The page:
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Will the metaverse reshape our future?

The metaverse is a term coined by Neal Stephenson in his novel Snow Crash for a virtual reality-based multiverse where users can interact with each other and create their own content. It is a 3D world that can be accessed by anyone with an internet connection and a VR headset. The metaverse is also home to many businesses and organizations that have created their own virtual spaces for employees to interact with each other and customers. The metaverse is seen as the next step in the evolution of the internet and has the potential to change the way we live, work, and play.

According to the Securities and Exchange Commission, the term “metaverse” appeared in regulatory filings more than 1,100 times in the first six months of 2022. There were 260 mentions the previous year. What about the previous two decades? There were only a few dozen in total. Every corporate executive seems to feel the need to mention the metaverse—and, of course, how it naturally fits their company’s capabilities better than those of their competitors. Few seem to know what it is or what they intend to build. The executive class also appears to disagree on fundamental aspects of this new platform, such as the importance of virtual reality headsets, blockchains, and cryptocurrency, as well as whether it is here now, coming soon, or decades away.

None of this has a limited investment. Much has been written about Facebook’s rebranding as “Meta,” as well as the more than $10 billion it now loses each year on its metaverse initiatives. (Moore, 2022) However, six of the world’s largest public companies—Amazon, Apple, Google, Microsoft, Nvidia, and Tencent—have also been hard at work preparing for the metaverse. They are reorganising internally, rewriting job descriptions, rebuilding product offerings, and preparing multibillion-dollar product launches. McKinsey & Company estimates that corporations, private equity firms, and venture capitalists made $120 billion in metaverse-related investments during the first five months of this year. (Elmasry et al., 2022).

Almost all the work has thus far gone unnoticed by the public, like the metaverse itself. There is no such thing as a metaverse product, nor can “metaverse revenue” be found on an income statement. Indeed, it may appear that the metaverse, to the extent that it ever existed, has already come, and gone. Crypto has collapsed. So has Facebook’s market capitalisation, which peaked at $900 billion when the company changed its name to Meta before falling to around $445 billion today. This year, video game sales have dropped by nearly 10%, owing in part to the end of the pandemic that drove many people indoors. (Piscatella, 2022)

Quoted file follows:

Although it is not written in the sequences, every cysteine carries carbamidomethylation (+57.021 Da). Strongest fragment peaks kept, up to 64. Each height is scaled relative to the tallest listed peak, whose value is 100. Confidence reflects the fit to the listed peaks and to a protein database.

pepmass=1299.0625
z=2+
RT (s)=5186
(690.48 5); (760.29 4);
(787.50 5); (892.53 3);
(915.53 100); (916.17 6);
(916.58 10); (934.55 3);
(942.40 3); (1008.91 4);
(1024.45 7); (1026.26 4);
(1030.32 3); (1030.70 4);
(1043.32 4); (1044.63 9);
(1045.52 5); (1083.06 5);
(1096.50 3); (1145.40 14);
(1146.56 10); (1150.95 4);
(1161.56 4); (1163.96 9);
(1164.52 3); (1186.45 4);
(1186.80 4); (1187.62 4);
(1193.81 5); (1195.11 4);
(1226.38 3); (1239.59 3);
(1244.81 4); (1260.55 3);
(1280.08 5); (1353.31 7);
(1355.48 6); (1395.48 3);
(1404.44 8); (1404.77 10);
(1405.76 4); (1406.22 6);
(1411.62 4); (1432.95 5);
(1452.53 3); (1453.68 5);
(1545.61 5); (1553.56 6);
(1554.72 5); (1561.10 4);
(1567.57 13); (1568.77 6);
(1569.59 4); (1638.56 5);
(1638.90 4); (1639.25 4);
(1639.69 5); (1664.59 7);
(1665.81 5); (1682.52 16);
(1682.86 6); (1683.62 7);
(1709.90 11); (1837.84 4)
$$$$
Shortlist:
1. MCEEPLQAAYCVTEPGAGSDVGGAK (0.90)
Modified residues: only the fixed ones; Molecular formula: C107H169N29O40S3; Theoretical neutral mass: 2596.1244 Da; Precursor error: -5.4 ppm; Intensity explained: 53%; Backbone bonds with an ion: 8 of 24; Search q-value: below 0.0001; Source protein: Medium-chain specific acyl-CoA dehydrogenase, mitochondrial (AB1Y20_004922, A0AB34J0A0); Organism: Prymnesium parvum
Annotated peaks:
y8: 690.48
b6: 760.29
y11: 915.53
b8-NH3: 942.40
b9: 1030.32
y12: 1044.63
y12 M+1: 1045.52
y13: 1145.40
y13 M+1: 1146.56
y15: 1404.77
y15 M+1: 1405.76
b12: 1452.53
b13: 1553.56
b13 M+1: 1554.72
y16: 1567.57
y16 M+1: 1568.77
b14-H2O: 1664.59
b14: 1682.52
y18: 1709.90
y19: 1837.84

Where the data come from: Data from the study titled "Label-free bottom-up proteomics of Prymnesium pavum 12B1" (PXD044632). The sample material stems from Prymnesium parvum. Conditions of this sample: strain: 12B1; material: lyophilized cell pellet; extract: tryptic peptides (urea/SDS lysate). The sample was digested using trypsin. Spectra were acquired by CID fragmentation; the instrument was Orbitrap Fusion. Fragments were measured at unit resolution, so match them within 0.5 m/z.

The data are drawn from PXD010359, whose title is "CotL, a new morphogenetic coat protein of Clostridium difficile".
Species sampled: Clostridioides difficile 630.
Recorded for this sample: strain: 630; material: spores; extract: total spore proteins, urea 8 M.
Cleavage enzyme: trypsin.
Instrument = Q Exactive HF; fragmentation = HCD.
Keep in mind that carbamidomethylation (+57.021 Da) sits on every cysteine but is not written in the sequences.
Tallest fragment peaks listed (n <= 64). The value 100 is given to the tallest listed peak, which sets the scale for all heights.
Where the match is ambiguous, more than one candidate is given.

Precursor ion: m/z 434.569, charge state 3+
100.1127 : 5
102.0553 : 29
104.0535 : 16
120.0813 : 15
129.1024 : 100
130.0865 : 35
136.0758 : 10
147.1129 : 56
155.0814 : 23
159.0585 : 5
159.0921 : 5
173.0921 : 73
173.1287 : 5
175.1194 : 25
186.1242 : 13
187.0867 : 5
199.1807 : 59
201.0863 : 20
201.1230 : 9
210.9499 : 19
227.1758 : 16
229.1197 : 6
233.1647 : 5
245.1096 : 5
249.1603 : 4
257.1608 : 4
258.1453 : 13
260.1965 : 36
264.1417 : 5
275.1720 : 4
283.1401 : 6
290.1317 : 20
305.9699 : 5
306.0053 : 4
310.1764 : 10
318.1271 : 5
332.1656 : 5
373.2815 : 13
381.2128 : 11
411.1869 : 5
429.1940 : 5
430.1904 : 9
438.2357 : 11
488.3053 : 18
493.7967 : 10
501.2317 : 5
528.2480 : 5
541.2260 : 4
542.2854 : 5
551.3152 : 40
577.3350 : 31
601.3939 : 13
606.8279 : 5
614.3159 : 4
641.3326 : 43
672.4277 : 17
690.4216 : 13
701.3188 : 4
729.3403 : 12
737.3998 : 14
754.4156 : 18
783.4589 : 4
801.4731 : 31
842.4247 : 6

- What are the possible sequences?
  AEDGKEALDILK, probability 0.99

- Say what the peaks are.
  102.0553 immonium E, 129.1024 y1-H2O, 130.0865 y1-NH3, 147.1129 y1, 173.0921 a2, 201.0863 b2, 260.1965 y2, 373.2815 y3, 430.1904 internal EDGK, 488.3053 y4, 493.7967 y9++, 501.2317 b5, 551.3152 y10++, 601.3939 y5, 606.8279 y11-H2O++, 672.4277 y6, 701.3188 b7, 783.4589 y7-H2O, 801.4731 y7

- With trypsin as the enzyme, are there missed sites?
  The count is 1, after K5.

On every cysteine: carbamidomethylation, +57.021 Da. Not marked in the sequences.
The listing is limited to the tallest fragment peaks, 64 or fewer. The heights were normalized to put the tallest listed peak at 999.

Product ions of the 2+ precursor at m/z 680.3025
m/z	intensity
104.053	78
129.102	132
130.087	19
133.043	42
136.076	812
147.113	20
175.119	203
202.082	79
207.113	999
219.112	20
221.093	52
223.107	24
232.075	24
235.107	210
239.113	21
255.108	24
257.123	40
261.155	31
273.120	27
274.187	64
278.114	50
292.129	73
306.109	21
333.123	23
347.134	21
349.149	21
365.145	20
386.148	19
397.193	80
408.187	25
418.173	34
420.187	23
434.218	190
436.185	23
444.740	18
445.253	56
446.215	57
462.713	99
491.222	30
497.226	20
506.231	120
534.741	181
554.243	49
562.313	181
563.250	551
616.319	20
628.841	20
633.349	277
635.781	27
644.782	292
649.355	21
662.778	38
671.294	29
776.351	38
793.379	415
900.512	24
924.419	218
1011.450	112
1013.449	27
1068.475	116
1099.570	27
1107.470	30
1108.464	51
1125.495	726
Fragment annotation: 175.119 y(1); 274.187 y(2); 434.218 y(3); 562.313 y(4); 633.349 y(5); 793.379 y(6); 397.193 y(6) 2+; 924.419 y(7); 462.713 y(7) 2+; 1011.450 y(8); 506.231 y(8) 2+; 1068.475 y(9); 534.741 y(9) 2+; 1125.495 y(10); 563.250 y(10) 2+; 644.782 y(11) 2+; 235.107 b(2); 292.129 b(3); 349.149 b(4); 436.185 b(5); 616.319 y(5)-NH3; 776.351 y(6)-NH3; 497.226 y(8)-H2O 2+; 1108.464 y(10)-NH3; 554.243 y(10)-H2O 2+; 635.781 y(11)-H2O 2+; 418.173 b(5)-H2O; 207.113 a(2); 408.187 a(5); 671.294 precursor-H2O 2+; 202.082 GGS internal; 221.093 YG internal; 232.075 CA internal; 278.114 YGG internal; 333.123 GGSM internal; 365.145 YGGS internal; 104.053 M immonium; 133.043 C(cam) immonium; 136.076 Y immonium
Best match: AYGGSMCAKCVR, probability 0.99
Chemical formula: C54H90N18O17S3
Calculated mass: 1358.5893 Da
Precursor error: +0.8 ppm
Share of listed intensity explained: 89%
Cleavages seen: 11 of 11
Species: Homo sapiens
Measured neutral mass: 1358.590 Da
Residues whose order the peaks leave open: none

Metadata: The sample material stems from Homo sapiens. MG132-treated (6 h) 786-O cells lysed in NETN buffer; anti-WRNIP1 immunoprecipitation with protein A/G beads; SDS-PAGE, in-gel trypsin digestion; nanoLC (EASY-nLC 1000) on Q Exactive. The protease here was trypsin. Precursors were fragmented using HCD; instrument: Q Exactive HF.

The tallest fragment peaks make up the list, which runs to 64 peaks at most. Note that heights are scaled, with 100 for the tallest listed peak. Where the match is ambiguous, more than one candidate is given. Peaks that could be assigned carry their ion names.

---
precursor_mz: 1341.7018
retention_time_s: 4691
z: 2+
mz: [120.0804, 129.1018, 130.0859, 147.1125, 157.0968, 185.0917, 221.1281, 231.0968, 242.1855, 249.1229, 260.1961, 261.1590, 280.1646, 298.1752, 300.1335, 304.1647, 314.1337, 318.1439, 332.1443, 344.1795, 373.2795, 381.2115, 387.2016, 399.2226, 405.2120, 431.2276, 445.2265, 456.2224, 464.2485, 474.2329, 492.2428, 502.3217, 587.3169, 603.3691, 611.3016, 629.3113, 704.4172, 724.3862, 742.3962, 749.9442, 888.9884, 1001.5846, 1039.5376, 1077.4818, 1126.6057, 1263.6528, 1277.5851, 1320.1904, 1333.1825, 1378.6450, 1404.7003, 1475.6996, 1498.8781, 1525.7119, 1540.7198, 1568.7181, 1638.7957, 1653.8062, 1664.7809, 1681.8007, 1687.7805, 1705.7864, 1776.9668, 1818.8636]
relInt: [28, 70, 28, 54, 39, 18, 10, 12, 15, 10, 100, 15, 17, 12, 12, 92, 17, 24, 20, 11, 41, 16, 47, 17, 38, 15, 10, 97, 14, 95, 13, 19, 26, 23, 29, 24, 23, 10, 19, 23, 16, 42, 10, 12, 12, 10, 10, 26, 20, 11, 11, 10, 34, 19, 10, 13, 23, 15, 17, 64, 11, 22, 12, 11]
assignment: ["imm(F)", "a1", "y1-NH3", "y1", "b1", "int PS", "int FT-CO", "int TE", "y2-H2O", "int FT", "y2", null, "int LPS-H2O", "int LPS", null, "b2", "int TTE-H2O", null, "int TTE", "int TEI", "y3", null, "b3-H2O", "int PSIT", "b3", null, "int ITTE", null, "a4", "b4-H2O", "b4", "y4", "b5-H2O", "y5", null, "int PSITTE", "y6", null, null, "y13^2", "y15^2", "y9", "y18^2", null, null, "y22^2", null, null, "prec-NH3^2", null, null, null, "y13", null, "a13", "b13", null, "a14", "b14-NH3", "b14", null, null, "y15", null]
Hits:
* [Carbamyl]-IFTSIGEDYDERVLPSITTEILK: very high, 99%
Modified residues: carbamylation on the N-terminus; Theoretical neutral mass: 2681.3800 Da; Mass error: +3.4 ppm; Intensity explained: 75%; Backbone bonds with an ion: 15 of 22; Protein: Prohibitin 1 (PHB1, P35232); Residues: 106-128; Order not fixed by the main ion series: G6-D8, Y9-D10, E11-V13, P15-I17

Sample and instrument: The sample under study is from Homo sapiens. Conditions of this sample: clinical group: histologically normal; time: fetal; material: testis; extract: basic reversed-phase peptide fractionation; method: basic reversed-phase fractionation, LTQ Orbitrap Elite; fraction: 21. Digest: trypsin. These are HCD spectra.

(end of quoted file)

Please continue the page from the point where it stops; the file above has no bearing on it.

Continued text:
Many people think it’s a good thing that the metaverse is sputtering. The largest tech platforms have already established enormous influence over our lives, as well as the modern economy’s technologies and business models. It’s also clear that today’s internet has many flaws; why not address them before moving on to what Mark Zuckerberg refers to as “the successor”?

Every few decades, a platform shift occurs, such as the transition from mainframes to PCs and the internet, and then to mobile and cloud computing. Once a new era has begun, it is extremely difficult to change who leads it and how. However, those very things change between eras. If we want to create a better future, we must be as aggressive in shaping it as those who are investing in it.

So, what exactly is this future? Consider the metaverse to be a parallel virtual plane of existence that spans all digital technologies and will eventually control a large portion of the physical world. This concept helps to explain another popular description of the metaverse as a 3D internet—and why establishing it is both difficult and likely to be worthwhile.

Today’s internet spans nearly every country, 40,000 networks, millions of applications, over a hundred million servers, nearly 2 billion websites, and tens of billions of devices. (Heusser, 2021) Each of these technologies can exchange information coherently and consistently, find one another “on the net,” share online account systems and files (a JPEG, an MP4, a paragraph of text), and even interconnect (consider how a news publisher links to another outlet’s report). Nearly 20% of the global economy is considered “digital,” with the remaining 80% relying heavily on it.

Though the Internet is resilient, broad, and powerful, it was not designed for live and interactive experiences involving many participants, particularly when it comes to 3D imaging. Rather, the internet was designed primarily so that a single static file (such as an email or spreadsheet) could be copied and sent from one device to another, allowing it to be reviewed or modified independently and asynchronously. This is one of the reasons why, even in the age of “Streaming Wars” and multibillion-dollar tech companies, simple two-person video calls can be so unreliable. It is a wonder that online multiplayer games work at all. There’s also no agreement on file formats or conventions for 3D information, and no standard systems for exchanging data in virtual worlds. We also lack the computational power to realise the metaverse as we envision it. Not only will we need VR goggles, but also holographic displays, ultrasonic force-field generators, and, as strange as it sounds, devices to capture electrical signals sent across muscles.